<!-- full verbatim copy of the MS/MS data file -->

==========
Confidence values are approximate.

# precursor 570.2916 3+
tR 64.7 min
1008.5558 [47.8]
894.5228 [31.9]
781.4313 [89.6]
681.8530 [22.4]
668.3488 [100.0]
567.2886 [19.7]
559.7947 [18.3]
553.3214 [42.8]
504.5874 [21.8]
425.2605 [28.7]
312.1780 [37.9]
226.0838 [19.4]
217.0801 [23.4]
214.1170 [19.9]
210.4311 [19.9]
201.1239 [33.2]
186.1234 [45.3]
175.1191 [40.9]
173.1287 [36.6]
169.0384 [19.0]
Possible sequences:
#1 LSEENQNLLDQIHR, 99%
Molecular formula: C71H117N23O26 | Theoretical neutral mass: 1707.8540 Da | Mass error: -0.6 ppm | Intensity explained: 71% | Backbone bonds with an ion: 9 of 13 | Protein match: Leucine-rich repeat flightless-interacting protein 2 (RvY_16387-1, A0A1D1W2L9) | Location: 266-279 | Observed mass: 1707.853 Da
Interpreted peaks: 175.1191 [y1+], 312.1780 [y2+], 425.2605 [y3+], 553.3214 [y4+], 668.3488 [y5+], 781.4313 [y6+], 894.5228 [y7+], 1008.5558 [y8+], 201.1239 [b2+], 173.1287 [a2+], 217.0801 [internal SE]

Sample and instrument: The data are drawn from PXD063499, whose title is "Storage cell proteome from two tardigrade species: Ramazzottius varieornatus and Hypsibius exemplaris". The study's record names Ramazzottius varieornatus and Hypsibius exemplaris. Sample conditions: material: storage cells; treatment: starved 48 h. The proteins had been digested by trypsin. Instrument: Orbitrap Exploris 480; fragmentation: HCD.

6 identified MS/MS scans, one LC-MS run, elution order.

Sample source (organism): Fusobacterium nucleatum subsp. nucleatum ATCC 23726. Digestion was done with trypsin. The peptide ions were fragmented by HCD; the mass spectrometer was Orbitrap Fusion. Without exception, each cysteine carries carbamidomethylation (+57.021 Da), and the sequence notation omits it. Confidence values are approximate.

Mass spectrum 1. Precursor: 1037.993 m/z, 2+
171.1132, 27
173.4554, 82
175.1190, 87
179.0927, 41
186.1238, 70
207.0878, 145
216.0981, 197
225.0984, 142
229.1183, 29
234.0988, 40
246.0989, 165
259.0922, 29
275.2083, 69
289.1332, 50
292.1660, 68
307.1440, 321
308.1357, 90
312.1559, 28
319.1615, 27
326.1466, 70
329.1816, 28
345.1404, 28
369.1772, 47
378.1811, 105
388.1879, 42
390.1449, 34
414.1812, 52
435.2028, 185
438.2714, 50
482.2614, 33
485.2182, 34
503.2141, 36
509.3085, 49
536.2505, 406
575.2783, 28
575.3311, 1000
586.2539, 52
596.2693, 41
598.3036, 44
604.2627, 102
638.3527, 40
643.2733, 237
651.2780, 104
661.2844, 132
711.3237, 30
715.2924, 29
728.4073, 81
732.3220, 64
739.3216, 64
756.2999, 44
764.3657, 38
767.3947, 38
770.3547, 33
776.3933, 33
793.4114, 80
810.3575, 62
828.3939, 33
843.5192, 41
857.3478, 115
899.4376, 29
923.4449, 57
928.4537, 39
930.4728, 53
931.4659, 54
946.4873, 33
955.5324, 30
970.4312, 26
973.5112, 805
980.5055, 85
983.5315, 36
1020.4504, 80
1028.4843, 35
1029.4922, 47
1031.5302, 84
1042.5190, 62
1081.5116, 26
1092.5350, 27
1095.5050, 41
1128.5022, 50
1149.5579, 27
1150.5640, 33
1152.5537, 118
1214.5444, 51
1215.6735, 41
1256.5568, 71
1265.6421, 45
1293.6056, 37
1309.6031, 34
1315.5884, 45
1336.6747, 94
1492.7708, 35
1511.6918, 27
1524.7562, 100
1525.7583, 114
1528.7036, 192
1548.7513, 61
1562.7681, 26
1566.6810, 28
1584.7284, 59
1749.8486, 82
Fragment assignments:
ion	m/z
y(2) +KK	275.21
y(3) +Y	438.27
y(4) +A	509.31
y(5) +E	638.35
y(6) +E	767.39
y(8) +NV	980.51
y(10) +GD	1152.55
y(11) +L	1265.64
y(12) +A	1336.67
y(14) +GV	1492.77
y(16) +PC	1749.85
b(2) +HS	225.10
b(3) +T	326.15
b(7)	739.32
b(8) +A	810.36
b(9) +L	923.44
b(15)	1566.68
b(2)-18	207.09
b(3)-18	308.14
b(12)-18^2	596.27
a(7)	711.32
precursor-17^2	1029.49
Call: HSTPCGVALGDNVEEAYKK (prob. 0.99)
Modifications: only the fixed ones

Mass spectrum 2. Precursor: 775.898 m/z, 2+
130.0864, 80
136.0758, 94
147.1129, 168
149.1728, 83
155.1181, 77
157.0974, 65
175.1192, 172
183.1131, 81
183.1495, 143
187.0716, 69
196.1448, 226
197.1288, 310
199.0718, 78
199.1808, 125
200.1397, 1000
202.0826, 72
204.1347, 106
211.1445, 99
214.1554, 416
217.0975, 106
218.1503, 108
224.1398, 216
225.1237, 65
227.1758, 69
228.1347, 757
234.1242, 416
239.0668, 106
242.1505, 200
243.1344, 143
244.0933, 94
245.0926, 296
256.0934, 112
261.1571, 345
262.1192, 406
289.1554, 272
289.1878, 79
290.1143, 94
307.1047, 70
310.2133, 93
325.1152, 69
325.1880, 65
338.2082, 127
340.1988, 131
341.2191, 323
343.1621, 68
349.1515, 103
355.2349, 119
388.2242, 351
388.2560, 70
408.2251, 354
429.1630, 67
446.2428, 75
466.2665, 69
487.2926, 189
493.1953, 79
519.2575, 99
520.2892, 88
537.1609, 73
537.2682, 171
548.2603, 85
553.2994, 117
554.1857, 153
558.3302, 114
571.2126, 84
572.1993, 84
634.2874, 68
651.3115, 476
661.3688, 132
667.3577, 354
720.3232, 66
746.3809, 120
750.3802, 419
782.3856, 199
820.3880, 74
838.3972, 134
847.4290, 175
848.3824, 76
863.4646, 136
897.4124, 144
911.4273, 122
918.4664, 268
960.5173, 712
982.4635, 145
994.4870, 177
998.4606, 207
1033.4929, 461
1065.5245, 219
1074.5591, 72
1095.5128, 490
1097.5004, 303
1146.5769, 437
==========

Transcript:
Confidence values are approximate.

# precursor 570.2916 3+
tR 64.7 min
1008.5558 [47.8]
894.5228 [31.9]
781.4313 [89.6]
681.8530 [22.4]
668.3488 [100.0]
567.2886 [19.7]
559.7947 [18.3]
553.3214 [42.8]
504.5874 [21.8]
425.2605 [28.7]
312.1780 [37.9]
226.0838 [19.4]
217.0801 [23.4]
214.1170 [19.9]
210.4311 [19.9]
201.1239 [33.2]
186.1234 [45.3]
175.1191 [40.9]
173.1287 [36.6]
169.0384 [19.0]
Possible sequences:
#1 LSEENQNLLDQIHR, 99%
Molecular formula: C71H117N23O26 | Theoretical neutral mass: 1707.8540 Da | Mass error: -0.6 ppm | Intensity explained: 71% | Backbone bonds with an ion: 9 of 13 | Protein match: Leucine-rich repeat flightless-interacting protein 2 (RvY_16387-1, A0A1D1W2L9) | Location: 266-279 | Observed mass: 1707.853 Da
Interpreted peaks: 175.1191 [y1+], 312.1780 [y2+], 425.2605 [y3+], 553.3214 [y4+], 668.3488 [y5+], 781.4313 [y6+], 894.5228 [y7+], 1008.5558 [y8+], 201.1239 [b2+], 173.1287 [a2+], 217.0801 [internal SE]

Sample and instrument: The data are drawn from PXD063499, whose title is "Storage cell proteome from two tardigrade species: Ramazzottius varieornatus and Hypsibius exemplaris". The study's record names Ramazzottius varieornatus and Hypsibius exemplaris. Sample conditions: material: storage cells; treatment: starved 48 h. The proteins had been digested by trypsin. Instrument: Orbitrap Exploris 480; fragmentation: HCD.

6 identified MS/MS scans, one LC-MS run, elution order.

Sample source (organism): Fusobacterium nucleatum subsp. nucleatum ATCC 23726. Digestion was done with trypsin. The peptide ions were fragmented by HCD; the mass spectrometer was Orbitrap Fusion. Without exception, each cysteine carries carbamidomethylation (+57.021 Da), and the sequence notation omits it. Confidence values are approximate.

Mass spectrum 1. Precursor: 1037.993 m/z, 2+
171.1132, 27
173.4554, 82
175.1190, 87
179.0927, 41
186.1238, 70
207.0878, 145
216.0981, 197
225.0984, 142
229.1183, 29
234.0988, 40
246.0989, 165
259.0922, 29
275.2083, 69
289.1332, 50
292.1660, 68
307.1440, 321
308.1357, 90
312.1559, 28
319.1615, 27
326.1466, 70
329.1816, 28
345.1404, 28
369.1772, 47
378.1811, 105
388.1879, 42
390.1449, 34
414.1812, 52
435.2028, 185
438.2714, 50
482.2614, 33
485.2182, 34
503.2141, 36
509.3085, 49
536.2505, 406
575.2783, 28
575.3311, 1000
586.2539, 52
596.2693, 41
598.3036, 44
604.2627, 102
638.3527, 40
643.2733, 237
651.2780, 104
661.2844, 132
711.3237, 30
715.2924, 29
728.4073, 81
732.3220, 64
739.3216, 64
756.2999, 44
764.3657, 38
767.3947, 38
770.3547, 33
776.3933, 33
793.4114, 80
810.3575, 62
828.3939, 33
843.5192, 41
857.3478, 115
899.4376, 29
923.4449, 57
928.4537, 39
930.4728, 53
931.4659, 54
946.4873, 33
955.5324, 30
970.4312, 26
973.5112, 805
980.5055, 85
983.5315, 36
1020.4504, 80
1028.4843, 35
1029.4922, 47
1031.5302, 84
1042.5190, 62
1081.5116, 26
1092.5350, 27
1095.5050, 41
1128.5022, 50
1149.5579, 27
1150.5640, 33
1152.5537, 118
1214.5444, 51
1215.6735, 41
1256.5568, 71
1265.6421, 45
1293.6056, 37
1309.6031, 34
1315.5884, 45
1336.6747, 94
1492.7708, 35
1511.6918, 27
1524.7562, 100
1525.7583, 114
1528.7036, 192
1548.7513, 61
1562.7681, 26
1566.6810, 28
1584.7284, 59
1749.8486, 82
Fragment assignments:
ion	m/z
y(2) +KK	275.21
y(3) +Y	438.27
y(4) +A	509.31
y(5) +E	638.35
y(6) +E	767.39
y(8) +NV	980.51
y(10) +GD	1152.55
y(11) +L	1265.64
y(12) +A	1336.67
y(14) +GV	1492.77
y(16) +PC	1749.85
b(2) +HS	225.10
b(3) +T	326.15
b(7)	739.32
b(8) +A	810.36
b(9) +L	923.44
b(15)	1566.68
b(2)-18	207.09
b(3)-18	308.14
b(12)-18^2	596.27
a(7)	711.32
precursor-17^2	1029.49
Call: HSTPCGVALGDNVEEAYKK (prob. 0.99)
Modifications: only the fixed ones

Mass spectrum 2. Precursor: 775.898 m/z, 2+
130.0864, 80
136.0758, 94
147.1129, 168
149.1728, 83
155.1181, 77
157.0974, 65
175.1192, 172
183.1131, 81
183.1495, 143
187.0716, 69
196.1448, 226
197.1288, 310
199.0718, 78
199.1808, 125
200.1397, 1000
202.0826, 72
204.1347, 106
211.1445, 99
214.1554, 416
217.0975, 106
218.1503, 108
224.1398, 216
225.1237, 65
227.1758, 69
228.1347, 757
234.1242, 416
239.0668, 106
242.1505, 200
243.1344, 143
244.0933, 94
245.0926, 296
256.0934, 112
261.1571, 345
262.1192, 406
289.1554, 272
289.1878, 79
290.1143, 94
307.1047, 70
310.2133, 93
325.1152, 69
325.1880, 65
338.2082, 127
340.1988, 131
341.2191, 323
343.1621, 68
349.1515, 103
355.2349, 119
388.2242, 351
388.2560, 70
408.2251, 354
429.1630, 67
446.2428, 75
466.2665, 69
487.2926, 189
493.1953, 79
519.2575, 99
520.2892, 88
537.1609, 73
537.2682, 171
548.2603, 85
553.2994, 117
554.1857, 153
558.3302, 114
571.2126, 84
572.1993, 84
634.2874, 68
651.3115, 476
661.3688, 132
667.3577, 354
720.3232, 66
746.3809, 120
750.3802, 419
782.3856, 199
820.3880, 74
838.3972, 134
847.4290, 175
848.3824, 76
863.4646, 136
897.4124, 144
911.4273, 122
918.4664, 268
960.5173, 712
982.4635, 145
994.4870, 177
998.4606, 207
1033.4929, 461
1065.5245, 219
1074.5591, 72
1095.5128, 490
1097.5004, 303
1146.5769, 437